When people discuss retail businesses, they tend to focus on mass merchandisers. However, retail stores exist in many different types. Retail stores across the world sell jewelry, furniture, high-fashion apparel and discount merchandise, to name a few examples. Small stores operated by local owners account for the majority of retail locations. Small retailers often succeed by offering their customers convenience, satisfaction and personalized service.

Key Points

  • Step 1 – Pick a location for your retail business. Your business type will affect your choice of location. Coffee shops, gas stations and beauty salons should be located in an area where customers live or work. Customers will travel farther to shop at high-end apparel stores, craft stores and jewelry stores. Locating in a shopping mall requires you to open and close at predetermined times. You can set your own hours by locating in a separate facility.
  • Step 2 – Design the layout of your business. Choose a theme. For example, some stores that sell sporting goods have sports themes.
  • Step 3 – Decide on a color scheme. Select colors that add to the theme but don’t detract from the merchandise. Beige is the most commonly used color for stores in shopping malls.
  • Step 4 – Select floor, ceiling and wall treatments. These help to create the business image. Various treatments motivate customers in different ways. For instance, hard floors encourage shoppers to walk quickly, while soft surfaces cause customers to walk slowly.
  • Step 5 – Design different sections within your retail store with a pathway for customers connecting them. The areas seen by the most customers must be carefully designed. The first display should be the best. Design sections along the pathway in ways that invite customers to enter.
  • Step 6 – Create a waiting area. Customers often need to sit down at some point during shopping trips. Provide comfortable seating. Don’t have chairs facing walls. If possible, place the waiting area next to a store attraction to prevent customers from getting bored while they wait.
  • Step 7 – Select display fixtures. Several choices include tables, cubes, shelving and racks. Regardless of the combination of display fixtures you choose, your main objective is to make the store inventory appear full at all times. If you have a small inventory, purchase only a few display fixtures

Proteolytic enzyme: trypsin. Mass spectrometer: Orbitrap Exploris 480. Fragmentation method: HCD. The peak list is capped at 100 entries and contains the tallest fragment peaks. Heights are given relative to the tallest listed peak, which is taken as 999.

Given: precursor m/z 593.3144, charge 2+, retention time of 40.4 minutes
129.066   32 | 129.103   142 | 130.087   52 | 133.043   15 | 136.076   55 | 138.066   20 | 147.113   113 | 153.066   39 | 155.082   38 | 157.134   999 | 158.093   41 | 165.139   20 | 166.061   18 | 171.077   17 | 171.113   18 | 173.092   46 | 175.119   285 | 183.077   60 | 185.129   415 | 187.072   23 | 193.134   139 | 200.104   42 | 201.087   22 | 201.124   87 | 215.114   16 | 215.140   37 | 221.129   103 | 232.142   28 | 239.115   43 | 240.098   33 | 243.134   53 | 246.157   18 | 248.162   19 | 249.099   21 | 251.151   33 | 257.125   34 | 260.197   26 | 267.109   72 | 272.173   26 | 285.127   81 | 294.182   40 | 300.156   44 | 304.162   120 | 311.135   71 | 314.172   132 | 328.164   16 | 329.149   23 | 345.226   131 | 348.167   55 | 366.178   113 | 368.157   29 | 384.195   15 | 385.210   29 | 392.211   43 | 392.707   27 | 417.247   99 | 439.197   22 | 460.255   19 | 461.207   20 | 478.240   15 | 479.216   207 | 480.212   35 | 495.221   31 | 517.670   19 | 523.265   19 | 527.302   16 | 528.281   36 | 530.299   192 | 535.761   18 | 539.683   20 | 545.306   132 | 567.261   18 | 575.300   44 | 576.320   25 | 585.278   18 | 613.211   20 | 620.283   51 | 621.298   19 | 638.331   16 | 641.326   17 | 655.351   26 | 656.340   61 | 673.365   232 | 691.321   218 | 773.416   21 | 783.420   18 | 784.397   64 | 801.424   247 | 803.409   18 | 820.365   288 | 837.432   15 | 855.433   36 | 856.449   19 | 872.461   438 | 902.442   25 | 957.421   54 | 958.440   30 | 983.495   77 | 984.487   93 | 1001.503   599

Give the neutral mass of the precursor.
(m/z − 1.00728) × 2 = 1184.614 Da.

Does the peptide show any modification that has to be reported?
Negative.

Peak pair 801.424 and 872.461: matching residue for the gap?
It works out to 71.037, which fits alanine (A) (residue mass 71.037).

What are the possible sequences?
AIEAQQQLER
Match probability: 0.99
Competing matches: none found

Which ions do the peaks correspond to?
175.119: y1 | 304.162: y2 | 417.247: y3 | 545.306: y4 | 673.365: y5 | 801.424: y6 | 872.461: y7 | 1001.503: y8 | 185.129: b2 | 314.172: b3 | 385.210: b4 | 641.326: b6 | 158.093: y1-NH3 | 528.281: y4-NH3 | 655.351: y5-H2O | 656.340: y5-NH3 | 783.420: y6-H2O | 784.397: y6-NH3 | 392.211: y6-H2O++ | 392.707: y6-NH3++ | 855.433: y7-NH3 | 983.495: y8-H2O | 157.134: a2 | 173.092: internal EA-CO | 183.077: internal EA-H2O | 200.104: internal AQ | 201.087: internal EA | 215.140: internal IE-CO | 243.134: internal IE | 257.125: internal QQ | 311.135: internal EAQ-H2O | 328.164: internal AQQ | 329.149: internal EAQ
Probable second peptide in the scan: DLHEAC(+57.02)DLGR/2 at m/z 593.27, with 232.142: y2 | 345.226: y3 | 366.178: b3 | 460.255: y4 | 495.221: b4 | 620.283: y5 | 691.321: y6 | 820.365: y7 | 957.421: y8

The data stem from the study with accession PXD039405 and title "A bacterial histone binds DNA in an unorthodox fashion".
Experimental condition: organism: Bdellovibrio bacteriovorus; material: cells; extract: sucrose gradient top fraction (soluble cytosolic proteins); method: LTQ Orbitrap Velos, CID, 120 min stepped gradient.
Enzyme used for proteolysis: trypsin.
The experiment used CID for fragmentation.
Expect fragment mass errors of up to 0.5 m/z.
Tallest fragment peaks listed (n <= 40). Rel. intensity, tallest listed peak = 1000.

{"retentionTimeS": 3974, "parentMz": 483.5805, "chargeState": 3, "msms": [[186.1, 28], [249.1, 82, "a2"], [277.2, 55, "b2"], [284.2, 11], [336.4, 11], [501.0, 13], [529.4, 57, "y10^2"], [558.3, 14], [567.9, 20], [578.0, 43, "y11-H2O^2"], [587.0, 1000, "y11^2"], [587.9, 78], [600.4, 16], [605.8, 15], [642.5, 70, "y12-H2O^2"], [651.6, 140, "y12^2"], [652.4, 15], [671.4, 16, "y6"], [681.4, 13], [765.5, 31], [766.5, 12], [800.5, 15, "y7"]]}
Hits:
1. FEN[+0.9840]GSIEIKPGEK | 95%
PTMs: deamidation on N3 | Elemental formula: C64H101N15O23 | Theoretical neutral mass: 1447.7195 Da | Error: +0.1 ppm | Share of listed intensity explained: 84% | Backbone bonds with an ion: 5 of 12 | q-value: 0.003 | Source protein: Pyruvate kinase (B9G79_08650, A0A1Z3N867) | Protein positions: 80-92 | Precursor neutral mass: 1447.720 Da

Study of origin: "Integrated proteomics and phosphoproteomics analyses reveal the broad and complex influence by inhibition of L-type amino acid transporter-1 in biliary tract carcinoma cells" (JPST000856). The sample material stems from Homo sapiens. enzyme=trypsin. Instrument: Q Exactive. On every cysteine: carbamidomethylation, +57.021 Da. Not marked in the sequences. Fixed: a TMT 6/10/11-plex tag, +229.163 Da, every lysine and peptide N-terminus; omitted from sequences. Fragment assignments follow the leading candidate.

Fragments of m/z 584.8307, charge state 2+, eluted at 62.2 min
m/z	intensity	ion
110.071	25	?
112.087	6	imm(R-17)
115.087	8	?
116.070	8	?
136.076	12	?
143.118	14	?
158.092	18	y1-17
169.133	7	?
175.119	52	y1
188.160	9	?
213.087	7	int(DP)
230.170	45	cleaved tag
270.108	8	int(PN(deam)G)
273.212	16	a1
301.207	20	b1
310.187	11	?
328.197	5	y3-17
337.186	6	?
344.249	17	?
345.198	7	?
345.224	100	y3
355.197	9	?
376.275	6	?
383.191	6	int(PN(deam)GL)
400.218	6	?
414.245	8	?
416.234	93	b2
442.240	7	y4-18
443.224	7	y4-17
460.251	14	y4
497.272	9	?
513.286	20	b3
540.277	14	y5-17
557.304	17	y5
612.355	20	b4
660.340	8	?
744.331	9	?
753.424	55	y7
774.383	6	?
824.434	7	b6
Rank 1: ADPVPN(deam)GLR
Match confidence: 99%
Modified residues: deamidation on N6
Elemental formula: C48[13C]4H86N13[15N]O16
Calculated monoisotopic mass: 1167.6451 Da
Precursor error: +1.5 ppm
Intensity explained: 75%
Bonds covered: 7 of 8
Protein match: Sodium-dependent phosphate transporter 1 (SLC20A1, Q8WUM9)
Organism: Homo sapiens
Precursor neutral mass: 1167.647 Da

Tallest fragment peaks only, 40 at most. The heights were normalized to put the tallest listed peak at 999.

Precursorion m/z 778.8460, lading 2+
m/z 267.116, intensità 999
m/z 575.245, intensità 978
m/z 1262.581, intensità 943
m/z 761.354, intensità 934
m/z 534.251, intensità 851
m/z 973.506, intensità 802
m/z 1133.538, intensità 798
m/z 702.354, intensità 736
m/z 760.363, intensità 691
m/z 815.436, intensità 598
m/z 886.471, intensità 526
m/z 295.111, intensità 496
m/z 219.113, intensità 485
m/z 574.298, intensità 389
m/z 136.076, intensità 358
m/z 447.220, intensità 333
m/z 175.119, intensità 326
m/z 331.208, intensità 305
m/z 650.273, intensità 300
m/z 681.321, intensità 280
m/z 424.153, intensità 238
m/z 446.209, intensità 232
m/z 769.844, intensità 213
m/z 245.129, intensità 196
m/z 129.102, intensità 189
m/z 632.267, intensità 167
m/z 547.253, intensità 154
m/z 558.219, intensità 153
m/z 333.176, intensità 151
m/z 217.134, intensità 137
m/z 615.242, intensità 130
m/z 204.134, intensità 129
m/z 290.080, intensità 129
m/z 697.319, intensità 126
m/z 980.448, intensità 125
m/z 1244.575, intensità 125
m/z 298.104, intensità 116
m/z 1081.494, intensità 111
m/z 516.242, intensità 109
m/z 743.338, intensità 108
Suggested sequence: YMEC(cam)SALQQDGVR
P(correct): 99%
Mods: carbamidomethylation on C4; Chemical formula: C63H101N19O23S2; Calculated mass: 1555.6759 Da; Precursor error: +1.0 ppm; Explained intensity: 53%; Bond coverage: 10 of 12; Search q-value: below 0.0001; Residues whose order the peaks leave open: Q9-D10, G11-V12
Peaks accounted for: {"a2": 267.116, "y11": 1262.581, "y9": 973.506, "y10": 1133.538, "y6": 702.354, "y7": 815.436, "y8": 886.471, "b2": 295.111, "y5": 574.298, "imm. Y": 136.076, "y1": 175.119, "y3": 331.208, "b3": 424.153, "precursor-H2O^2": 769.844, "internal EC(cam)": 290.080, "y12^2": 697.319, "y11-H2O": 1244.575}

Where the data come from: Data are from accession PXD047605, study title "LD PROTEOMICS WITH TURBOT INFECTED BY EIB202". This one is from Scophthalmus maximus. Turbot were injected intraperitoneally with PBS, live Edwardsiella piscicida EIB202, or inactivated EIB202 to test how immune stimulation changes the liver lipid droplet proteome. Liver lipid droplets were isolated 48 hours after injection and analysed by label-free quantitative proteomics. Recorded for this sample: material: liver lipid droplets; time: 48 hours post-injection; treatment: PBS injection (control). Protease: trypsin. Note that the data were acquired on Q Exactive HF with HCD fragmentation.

• Tips & Warnings

    • Avoid straight pathways to encourage customers to visit each section of the store. Create nooks and crannies that force customers to enter other sections.
    • Follow building codes when installing ceiling, floor and window treatments. Failure to do so may result in not being permitted to open the retail business.

    Retail Management Tips

    My Top Twenty Management Tips for The Retail Industry, these will help you become a better manager and they may even help you survive this hectic season

    This management tip is intended to help you focus on a key issue that is important to your success as a retail manager.

    #1: It’s “The Customer”. To paraphrase that popular, and successful, quote from Bill Clinton’s 1992 campaign: The single most important aspect of your business is your customers. Make sure your entire team understands that – and acts like they understand it.

    #2: “Doctor” your customers. Everyone wants to think they are special. You can make your customers feel special if you treat them like your family doctor treats you. For the time you are with them, concentrate on them and what they are telling you. Exclude everything else for that period of time.

    #3: Delight the Customer. It is heard a lot, but seldom practiced. Today I saw a production supervisor straighten out a mess and, in the process, calm an irate customer. When I heard her tell them to put two mugs with the company’s logo into the package being sent to the customer, I knew she understood what “Delight the Customer” means.

    #4: You never have to make up for a good start. If a project or a job gets off to a bad start it can be difficult to catch up. Do your planning up front so you get a good start and you won’t regret it.

    #5: Train Your Supervisors The key to your business success is the productivity of your employees. The key to employee productivity is their perception of their immediate supervisor. Invest in training your supervisors and managers. It will pay off.